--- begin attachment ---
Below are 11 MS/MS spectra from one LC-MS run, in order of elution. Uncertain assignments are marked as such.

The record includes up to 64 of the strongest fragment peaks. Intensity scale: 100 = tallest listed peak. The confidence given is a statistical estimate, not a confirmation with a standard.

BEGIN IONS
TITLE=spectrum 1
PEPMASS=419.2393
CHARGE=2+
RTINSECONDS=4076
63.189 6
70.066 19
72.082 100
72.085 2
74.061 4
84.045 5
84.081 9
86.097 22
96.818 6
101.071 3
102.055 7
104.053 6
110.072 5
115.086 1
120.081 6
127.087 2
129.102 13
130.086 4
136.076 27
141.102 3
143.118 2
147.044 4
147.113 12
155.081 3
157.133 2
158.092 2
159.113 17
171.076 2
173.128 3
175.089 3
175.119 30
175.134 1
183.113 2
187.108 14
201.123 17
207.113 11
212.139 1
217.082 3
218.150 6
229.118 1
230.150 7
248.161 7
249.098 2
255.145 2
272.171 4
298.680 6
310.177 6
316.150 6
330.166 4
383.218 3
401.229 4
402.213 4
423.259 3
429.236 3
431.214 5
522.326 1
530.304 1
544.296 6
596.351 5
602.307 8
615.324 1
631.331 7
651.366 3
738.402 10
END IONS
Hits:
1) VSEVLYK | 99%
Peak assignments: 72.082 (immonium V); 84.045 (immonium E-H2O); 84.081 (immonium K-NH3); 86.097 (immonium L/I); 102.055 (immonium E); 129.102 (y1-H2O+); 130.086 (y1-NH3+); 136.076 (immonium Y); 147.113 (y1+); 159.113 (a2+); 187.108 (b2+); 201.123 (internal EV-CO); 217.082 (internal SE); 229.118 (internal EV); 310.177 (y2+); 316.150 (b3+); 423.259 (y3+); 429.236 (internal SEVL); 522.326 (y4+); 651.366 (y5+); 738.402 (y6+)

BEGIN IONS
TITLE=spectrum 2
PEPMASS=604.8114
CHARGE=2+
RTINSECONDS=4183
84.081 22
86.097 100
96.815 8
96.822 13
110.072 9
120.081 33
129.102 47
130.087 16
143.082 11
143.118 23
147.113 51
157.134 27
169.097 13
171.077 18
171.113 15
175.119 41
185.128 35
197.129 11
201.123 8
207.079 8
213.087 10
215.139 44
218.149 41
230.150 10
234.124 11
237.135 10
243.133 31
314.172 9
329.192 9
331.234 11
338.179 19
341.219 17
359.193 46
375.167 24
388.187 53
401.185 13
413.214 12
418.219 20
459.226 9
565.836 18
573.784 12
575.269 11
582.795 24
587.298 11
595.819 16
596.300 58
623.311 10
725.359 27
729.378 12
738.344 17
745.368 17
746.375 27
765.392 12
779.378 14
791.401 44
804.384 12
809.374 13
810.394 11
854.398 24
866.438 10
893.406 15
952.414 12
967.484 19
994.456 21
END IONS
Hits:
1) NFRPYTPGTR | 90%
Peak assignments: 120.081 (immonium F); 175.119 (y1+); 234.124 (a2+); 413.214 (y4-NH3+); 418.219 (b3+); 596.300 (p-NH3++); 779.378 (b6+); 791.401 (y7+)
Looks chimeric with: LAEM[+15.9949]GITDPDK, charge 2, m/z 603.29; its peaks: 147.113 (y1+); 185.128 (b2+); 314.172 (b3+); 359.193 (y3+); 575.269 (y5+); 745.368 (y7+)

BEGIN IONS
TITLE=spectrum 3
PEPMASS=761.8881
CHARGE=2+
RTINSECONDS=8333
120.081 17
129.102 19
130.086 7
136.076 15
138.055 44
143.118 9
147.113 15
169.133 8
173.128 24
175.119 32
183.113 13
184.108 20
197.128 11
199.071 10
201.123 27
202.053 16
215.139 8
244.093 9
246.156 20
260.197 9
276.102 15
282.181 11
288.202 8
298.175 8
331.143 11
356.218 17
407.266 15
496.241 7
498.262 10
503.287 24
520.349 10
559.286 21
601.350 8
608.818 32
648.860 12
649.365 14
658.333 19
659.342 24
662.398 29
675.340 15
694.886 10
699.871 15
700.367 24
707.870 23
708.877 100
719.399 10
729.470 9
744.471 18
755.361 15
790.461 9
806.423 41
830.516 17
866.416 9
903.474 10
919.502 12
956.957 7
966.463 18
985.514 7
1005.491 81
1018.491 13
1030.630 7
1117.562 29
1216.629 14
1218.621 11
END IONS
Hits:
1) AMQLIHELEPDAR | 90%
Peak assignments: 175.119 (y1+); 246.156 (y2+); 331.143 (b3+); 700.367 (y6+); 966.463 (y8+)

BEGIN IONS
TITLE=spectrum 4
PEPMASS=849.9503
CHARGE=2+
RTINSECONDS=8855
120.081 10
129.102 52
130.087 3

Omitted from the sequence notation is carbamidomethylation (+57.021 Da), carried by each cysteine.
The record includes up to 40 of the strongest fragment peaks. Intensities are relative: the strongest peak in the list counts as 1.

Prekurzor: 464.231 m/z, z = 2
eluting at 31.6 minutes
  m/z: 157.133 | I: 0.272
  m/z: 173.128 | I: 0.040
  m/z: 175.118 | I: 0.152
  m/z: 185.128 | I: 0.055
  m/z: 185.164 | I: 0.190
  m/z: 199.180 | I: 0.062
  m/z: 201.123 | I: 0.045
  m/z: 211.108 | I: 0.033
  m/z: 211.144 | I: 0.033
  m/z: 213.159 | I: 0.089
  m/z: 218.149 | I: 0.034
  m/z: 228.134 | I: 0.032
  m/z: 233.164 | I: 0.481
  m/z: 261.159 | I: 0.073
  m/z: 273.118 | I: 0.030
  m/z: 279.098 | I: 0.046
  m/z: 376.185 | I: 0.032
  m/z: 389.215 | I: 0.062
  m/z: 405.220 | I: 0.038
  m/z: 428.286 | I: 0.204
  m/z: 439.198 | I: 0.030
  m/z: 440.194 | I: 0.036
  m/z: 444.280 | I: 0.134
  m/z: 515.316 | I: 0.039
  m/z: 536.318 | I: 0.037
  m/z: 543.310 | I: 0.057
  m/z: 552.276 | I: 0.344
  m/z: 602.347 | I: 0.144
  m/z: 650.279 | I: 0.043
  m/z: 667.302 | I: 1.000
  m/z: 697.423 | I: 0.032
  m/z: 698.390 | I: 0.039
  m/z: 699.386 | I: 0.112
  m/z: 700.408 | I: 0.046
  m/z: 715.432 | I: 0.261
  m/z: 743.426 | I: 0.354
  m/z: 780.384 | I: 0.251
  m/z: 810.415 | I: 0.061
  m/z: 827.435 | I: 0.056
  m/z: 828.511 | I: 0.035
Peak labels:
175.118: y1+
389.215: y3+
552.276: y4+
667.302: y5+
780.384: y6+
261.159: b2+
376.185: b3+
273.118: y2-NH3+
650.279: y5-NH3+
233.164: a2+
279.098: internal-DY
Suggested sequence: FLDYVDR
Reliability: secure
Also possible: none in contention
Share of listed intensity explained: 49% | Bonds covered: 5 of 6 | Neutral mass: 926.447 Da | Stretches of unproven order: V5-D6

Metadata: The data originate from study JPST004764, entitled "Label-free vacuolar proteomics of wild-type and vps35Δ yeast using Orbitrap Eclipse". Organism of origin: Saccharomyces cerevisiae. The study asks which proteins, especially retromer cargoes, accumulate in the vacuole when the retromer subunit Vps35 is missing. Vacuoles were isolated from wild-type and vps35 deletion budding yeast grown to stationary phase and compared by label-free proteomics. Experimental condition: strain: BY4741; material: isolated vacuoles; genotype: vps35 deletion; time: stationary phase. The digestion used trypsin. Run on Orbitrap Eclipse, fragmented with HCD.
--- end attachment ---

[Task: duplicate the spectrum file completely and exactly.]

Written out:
Below are 11 MS/MS spectra from one LC-MS run, in order of elution. Uncertain assignments are marked as such.

The record includes up to 64 of the strongest fragment peaks. Intensity scale: 100 = tallest listed peak. The confidence given is a statistical estimate, not a confirmation with a standard.

BEGIN IONS
TITLE=spectrum 1
PEPMASS=419.2393
CHARGE=2+
RTINSECONDS=4076
63.189 6
70.066 19
72.082 100
72.085 2
74.061 4
84.045 5
84.081 9
86.097 22
96.818 6
101.071 3
102.055 7
104.053 6
110.072 5
115.086 1
120.081 6
127.087 2
129.102 13
130.086 4
136.076 27
141.102 3
143.118 2
147.044 4
147.113 12
155.081 3
157.133 2
158.092 2
159.113 17
171.076 2
173.128 3
175.089 3
175.119 30
175.134 1
183.113 2
187.108 14
201.123 17
207.113 11
212.139 1
217.082 3
218.150 6
229.118 1
230.150 7
248.161 7
249.098 2
255.145 2
272.171 4
298.680 6
310.177 6
316.150 6
330.166 4
383.218 3
401.229 4
402.213 4
423.259 3
429.236 3
431.214 5
522.326 1
530.304 1
544.296 6
596.351 5
602.307 8
615.324 1
631.331 7
651.366 3
738.402 10
END IONS
Hits:
1) VSEVLYK | 99%
Peak assignments: 72.082 (immonium V); 84.045 (immonium E-H2O); 84.081 (immonium K-NH3); 86.097 (immonium L/I); 102.055 (immonium E); 129.102 (y1-H2O+); 130.086 (y1-NH3+); 136.076 (immonium Y); 147.113 (y1+); 159.113 (a2+); 187.108 (b2+); 201.123 (internal EV-CO); 217.082 (internal SE); 229.118 (internal EV); 310.177 (y2+); 316.150 (b3+); 423.259 (y3+); 429.236 (internal SEVL); 522.326 (y4+); 651.366 (y5+); 738.402 (y6+)

BEGIN IONS
TITLE=spectrum 2
PEPMASS=604.8114
CHARGE=2+
RTINSECONDS=4183
84.081 22
86.097 100
96.815 8
96.822 13
110.072 9
120.081 33
129.102 47
130.087 16
143.082 11
143.118 23
147.113 51
157.134 27
169.097 13
171.077 18
171.113 15
175.119 41
185.128 35
197.129 11
201.123 8
207.079 8
213.087 10
215.139 44
218.149 41
230.150 10
234.124 11
237.135 10
243.133 31
314.172 9
329.192 9
331.234 11
338.179 19
341.219 17
359.193 46
375.167 24
388.187 53
401.185 13
413.214 12
418.219 20
459.226 9
565.836 18
573.784 12
575.269 11
582.795 24
587.298 11
595.819 16
596.300 58
623.311 10
725.359 27
729.378 12
738.344 17
745.368 17
746.375 27
765.392 12
779.378 14
791.401 44
804.384 12
809.374 13
810.394 11
854.398 24
866.438 10
893.406 15
952.414 12
967.484 19
994.456 21
END IONS
Hits:
1) NFRPYTPGTR | 90%
Peak assignments: 120.081 (immonium F); 175.119 (y1+); 234.124 (a2+); 413.214 (y4-NH3+); 418.219 (b3+); 596.300 (p-NH3++); 779.378 (b6+); 791.401 (y7+)
Looks chimeric with: LAEM[+15.9949]GITDPDK, charge 2, m/z 603.29; its peaks: 147.113 (y1+); 185.128 (b2+); 314.172 (b3+); 359.193 (y3+); 575.269 (y5+); 745.368 (y7+)

BEGIN IONS
TITLE=spectrum 3
PEPMASS=761.8881
CHARGE=2+
RTINSECONDS=8333
120.081 17
129.102 19
130.086 7
136.076 15
138.055 44
143.118 9
147.113 15
169.133 8
173.128 24
175.119 32
183.113 13
184.108 20
197.128 11
199.071 10
201.123 27
202.053 16
215.139 8
244.093 9
246.156 20
260.197 9
276.102 15
282.181 11
288.202 8
298.175 8
331.143 11
356.218 17
407.266 15
496.241 7
498.262 10
503.287 24
520.349 10
559.286 21
601.350 8
608.818 32
648.860 12
649.365 14
658.333 19
659.342 24
662.398 29
675.340 15
694.886 10
699.871 15
700.367 24
707.870 23
708.877 100
719.399 10
729.470 9
744.471 18
755.361 15
790.461 9
806.423 41
830.516 17
866.416 9
903.474 10
919.502 12
956.957 7
966.463 18
985.514 7
1005.491 81
1018.491 13
1030.630 7
1117.562 29
1216.629 14
1218.621 11
END IONS
Hits:
1) AMQLIHELEPDAR | 90%
Peak assignments: 175.119 (y1+); 246.156 (y2+); 331.143 (b3+); 700.367 (y6+); 966.463 (y8+)

BEGIN IONS
TITLE=spectrum 4
PEPMASS=849.9503
CHARGE=2+
RTINSECONDS=8855
120.081 10
129.102 52
130.087 3

Omitted from the sequence notation is carbamidomethylation (+57.021 Da), carried by each cysteine.
The record includes up to 40 of the strongest fragment peaks. Intensities are relative: the strongest peak in the list counts as 1.

Prekurzor: 464.231 m/z, z = 2
eluting at 31.6 minutes
  m/z: 157.133 | I: 0.272
  m/z: 173.128 | I: 0.040
  m/z: 175.118 | I: 0.152
  m/z: 185.128 | I: 0.055
  m/z: 185.164 | I: 0.190
  m/z: 199.180 | I: 0.062
  m/z: 201.123 | I: 0.045
  m/z: 211.108 | I: 0.033
  m/z: 211.144 | I: 0.033
  m/z: 213.159 | I: 0.089
  m/z: 218.149 | I: 0.034
  m/z: 228.134 | I: 0.032
  m/z: 233.164 | I: 0.481
  m/z: 261.159 | I: 0.073
  m/z: 273.118 | I: 0.030
  m/z: 279.098 | I: 0.046
  m/z: 376.185 | I: 0.032
  m/z: 389.215 | I: 0.062
  m/z: 405.220 | I: 0.038
  m/z: 428.286 | I: 0.204
  m/z: 439.198 | I: 0.030
  m/z: 440.194 | I: 0.036
  m/z: 444.280 | I: 0.134
  m/z: 515.316 | I: 0.039
  m/z: 536.318 | I: 0.037
  m/z: 543.310 | I: 0.057
  m/z: 552.276 | I: 0.344
  m/z: 602.347 | I: 0.144
  m/z: 650.279 | I: 0.043
  m/z: 667.302 | I: 1.000
  m/z: 697.423 | I: 0.032
  m/z: 698.390 | I: 0.039
  m/z: 699.386 | I: 0.112
  m/z: 700.408 | I: 0.046
  m/z: 715.432 | I: 0.261
  m/z: 743.426 | I: 0.354
  m/z: 780.384 | I: 0.251
  m/z: 810.415 | I: 0.061
  m/z: 827.435 | I: 0.056
  m/z: 828.511 | I: 0.035
Peak labels:
175.118: y1+
389.215: y3+
552.276: y4+
667.302: y5+
780.384: y6+
261.159: b2+
376.185: b3+
273.118: y2-NH3+
650.279: y5-NH3+
233.164: a2+
279.098: internal-DY
Suggested sequence: FLDYVDR
Reliability: secure
Also possible: none in contention
Share of listed intensity explained: 49% | Bonds covered: 5 of 6 | Neutral mass: 926.447 Da | Stretches of unproven order: V5-D6

Metadata: The data originate from study JPST004764, entitled "Label-free vacuolar proteomics of wild-type and vps35Δ yeast using Orbitrap Eclipse". Organism of origin: Saccharomyces cerevisiae. The study asks which proteins, especially retromer cargoes, accumulate in the vacuole when the retromer subunit Vps35 is missing. Vacuoles were isolated from wild-type and vps35 deletion budding yeast grown to stationary phase and compared by label-free proteomics. Experimental condition: strain: BY4741; material: isolated vacuoles; genotype: vps35 deletion; time: stationary phase. The digestion used trypsin. Run on Orbitrap Eclipse, fragmented with HCD.